A majority of Russians support their country’s membership in the Council of Europe (CoE) human rights watchdog, according to two surveys published Monday.
Russia was suspended from the CoE parliamentary assembly in 2014 in protest of Moscow's behavior toward Ukraine and the annexation of Crimea. In response, Russia halted annual payments to the France-based human rights body — a contribution of approximately 7 percent of the CoE budget.
Fifty-eight percent of Russian respondents viewed Russia’s membership in the CoE positively, according to a phone survey conducted by the independent pollster Levada Center.
This view was shared by 84 percent of respondents to an online survey conducted by human rights organizations including Public Verdict and Moscow Helsinki Group.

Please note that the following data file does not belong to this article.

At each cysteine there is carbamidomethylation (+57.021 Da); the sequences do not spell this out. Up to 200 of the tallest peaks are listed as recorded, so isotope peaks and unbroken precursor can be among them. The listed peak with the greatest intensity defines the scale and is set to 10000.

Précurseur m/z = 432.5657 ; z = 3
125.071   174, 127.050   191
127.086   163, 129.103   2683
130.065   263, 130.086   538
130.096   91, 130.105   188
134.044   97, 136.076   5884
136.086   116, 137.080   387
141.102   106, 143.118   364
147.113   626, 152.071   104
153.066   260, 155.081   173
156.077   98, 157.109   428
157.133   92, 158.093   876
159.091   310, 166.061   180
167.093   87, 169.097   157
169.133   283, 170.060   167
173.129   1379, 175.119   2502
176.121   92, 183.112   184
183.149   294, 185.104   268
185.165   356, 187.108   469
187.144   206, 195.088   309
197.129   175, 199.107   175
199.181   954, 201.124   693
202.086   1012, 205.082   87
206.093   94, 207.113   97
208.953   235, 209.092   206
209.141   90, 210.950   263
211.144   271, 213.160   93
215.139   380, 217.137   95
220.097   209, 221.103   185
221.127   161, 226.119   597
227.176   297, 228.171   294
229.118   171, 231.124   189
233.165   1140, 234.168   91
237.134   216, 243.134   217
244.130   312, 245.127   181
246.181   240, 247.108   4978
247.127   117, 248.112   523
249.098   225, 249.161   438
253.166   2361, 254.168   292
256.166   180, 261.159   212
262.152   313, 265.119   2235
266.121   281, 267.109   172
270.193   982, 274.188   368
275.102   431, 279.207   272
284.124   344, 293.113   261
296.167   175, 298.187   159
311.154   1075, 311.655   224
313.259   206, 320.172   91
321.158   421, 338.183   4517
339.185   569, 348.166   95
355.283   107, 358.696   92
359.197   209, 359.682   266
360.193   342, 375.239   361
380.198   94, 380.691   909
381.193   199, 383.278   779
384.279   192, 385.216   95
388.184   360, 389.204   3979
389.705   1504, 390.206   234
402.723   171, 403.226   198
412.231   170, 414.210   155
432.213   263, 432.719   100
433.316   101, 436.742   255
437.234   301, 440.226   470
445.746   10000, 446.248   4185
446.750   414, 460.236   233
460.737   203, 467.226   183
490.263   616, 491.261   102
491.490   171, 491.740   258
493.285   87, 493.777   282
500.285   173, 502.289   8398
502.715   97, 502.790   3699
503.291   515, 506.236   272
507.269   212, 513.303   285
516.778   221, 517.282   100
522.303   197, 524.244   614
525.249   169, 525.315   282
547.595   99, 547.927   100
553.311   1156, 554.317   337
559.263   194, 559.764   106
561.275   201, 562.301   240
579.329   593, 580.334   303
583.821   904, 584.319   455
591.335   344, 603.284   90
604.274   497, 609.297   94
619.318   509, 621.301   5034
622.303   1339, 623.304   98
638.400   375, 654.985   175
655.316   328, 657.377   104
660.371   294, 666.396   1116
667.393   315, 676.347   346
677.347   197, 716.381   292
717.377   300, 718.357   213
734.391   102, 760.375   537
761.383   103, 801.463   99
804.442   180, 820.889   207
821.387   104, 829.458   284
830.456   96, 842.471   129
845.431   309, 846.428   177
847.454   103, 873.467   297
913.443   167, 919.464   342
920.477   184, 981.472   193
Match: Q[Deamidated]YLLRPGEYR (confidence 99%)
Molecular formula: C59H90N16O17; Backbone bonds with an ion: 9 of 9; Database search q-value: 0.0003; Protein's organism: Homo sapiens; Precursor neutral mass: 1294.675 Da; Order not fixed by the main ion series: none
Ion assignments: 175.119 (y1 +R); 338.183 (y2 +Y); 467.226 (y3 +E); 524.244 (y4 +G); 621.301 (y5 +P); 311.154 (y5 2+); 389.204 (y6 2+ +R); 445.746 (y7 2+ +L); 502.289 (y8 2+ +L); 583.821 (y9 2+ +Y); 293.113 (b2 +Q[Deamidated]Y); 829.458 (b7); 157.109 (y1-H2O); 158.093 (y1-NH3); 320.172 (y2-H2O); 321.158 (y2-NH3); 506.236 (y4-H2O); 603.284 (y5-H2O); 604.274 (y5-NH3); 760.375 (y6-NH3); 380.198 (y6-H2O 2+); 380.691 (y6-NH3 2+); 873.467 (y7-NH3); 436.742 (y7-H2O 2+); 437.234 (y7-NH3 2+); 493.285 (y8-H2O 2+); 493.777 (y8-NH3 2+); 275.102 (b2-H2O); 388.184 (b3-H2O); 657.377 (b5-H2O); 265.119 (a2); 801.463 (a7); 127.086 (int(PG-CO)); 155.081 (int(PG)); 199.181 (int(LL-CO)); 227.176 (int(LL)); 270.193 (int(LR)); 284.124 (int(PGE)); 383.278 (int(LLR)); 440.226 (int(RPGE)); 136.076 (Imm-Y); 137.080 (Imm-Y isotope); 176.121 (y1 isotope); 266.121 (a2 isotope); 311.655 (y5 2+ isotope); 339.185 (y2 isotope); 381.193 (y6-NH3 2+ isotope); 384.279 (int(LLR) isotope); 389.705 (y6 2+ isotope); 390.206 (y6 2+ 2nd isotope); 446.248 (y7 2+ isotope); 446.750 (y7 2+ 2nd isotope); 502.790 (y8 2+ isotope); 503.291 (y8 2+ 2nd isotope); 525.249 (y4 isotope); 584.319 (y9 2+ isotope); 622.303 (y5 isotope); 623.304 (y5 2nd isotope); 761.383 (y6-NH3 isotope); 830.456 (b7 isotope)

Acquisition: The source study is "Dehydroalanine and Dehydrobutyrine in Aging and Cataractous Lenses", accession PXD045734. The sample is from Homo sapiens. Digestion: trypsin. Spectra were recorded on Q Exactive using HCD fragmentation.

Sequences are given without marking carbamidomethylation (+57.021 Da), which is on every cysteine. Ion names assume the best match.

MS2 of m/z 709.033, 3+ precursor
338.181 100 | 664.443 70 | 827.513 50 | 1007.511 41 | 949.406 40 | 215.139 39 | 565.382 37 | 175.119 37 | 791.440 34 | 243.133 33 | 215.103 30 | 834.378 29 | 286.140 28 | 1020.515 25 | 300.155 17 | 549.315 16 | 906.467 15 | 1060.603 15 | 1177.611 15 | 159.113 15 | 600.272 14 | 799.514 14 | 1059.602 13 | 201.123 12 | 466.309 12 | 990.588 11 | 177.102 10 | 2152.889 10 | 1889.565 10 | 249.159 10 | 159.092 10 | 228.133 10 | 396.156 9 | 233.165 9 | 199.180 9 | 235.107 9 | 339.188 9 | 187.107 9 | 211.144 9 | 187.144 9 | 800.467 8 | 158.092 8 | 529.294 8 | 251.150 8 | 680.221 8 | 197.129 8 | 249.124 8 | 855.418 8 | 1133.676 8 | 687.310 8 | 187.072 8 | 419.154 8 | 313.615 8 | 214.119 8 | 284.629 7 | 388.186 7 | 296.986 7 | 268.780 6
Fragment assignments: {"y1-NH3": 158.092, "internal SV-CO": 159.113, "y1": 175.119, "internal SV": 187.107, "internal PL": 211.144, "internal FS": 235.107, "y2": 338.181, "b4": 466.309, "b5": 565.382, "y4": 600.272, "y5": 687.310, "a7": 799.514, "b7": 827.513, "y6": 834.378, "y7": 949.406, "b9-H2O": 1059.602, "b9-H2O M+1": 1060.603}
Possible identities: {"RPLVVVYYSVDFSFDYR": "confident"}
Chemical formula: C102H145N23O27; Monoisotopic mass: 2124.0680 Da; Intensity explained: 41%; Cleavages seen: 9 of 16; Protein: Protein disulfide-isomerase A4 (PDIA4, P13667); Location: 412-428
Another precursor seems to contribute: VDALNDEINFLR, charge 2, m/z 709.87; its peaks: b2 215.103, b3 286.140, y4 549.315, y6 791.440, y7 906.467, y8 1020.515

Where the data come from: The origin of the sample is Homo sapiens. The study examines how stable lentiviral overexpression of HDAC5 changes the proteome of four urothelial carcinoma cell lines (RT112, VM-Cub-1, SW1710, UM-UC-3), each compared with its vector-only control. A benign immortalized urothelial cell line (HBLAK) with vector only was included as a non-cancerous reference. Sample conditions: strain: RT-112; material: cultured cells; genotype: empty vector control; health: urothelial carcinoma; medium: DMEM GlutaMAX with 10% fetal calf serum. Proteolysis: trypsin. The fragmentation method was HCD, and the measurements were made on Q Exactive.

Respondents of both surveys were more likely to say the CoE is useful to Russian citizens than it is harmful, at 33-to-10 percent for phone polls and 64-to-5 percent for online polls.
The margins were even wider — 66-to-28 percent for phone respondents and 88-to-9 percent for online respondents — when asked if filing cases with the European Court of Human Rights (ECHR) is important for Russians.
The results were scheduled to be presented at the opening day of the parliamentary assembly’s spring session on Monday, the RBC news website reported.
Levada conducted the phone interview among 1,010 respondents between Feb. 28 and March 7. Public Verdict and the Russian Presidential Academy of National Economy and Public Administration (RANEPA)’s Laboratory for Social Research Methodology conducted the online poll among 3,737 respondents in the same timespan.
Reuters contributed reporting to this article.